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The Scientific World Journal
Volume 2016 (2016), Article ID 2186069, 14 pages
Research Article

Spatial Variation of Arsenic in Soil, Irrigation Water, and Plant Parts: A Microlevel Study

1Bangladesh Rice Research Institute (BRRI), Gazipur, Bangladesh
2Department of Statistics, Jahangirnagar University, Savar, Dhaka, Bangladesh
3Department of Business Administration, Uttara University, Uttara, Bangladesh
4Agricultural Statistics Division, BRRI, Gazipur, Bangladesh
5Plant Pathology Division, BRRI, Gazipur, Bangladesh

Received 28 December 2015; Revised 26 June 2016; Accepted 21 July 2016

Academic Editor: Rafael Clemente

Copyright © 2016 M. S. Kabir et al. This is an open access article distributed under the Creative Commons Attribution License, which permits unrestricted use, distribution, and reproduction in any medium, provided the original work is properly cited.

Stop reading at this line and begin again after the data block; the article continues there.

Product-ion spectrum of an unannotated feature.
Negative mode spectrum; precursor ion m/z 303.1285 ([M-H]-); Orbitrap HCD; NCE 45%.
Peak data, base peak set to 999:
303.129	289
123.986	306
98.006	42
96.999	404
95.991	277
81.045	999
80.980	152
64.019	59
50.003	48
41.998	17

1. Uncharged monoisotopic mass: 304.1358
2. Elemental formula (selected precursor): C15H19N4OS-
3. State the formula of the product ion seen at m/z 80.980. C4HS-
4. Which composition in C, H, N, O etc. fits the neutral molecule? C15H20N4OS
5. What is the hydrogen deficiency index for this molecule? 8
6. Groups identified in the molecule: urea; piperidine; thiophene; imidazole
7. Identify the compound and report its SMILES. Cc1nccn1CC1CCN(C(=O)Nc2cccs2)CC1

Arsenic pollution became a great problem in the recent past in different countries including Bangladesh. The microlevel studies were conducted to see the spatial variation of arsenic in soils and plant parts contaminated through ground water irrigation. The study was performed in shallow tube well command areas in Sadar Upazila (subdistrict), Faridpur, Bangladesh, where both soil and irrigation water arsenic are high. Semivariogram models were computed to determine the spatial dependency of soil, water, grain, straw, and husk arsenic (As). An arsenic concentration surface was created spatially to describe the distribution of arsenic in soil, water, grain, straw, and husk. Command area map was digitized using Arcview GIS from the “mouza” map. Both arsenic contaminated irrigation water and the soils were responsible for accumulation of arsenic in rice straw, husk, and grain. The accumulation of arsenic was higher in water followed by soil, straw, husk, and grain. Arsenic concentration varied widely within command areas. The extent and propensity of arsenic concentration were higher in areas where high concentration of arsenic existed in groundwater and soils. Spherical model was a relatively better and appropriate model. Kriging method appeared to be more suitable in creating interpolated surface. The average arsenic content in grain was 0.08–0.45 mg/kg while in groundwater arsenic level it ranged from 138.0 to 191.3 ppb.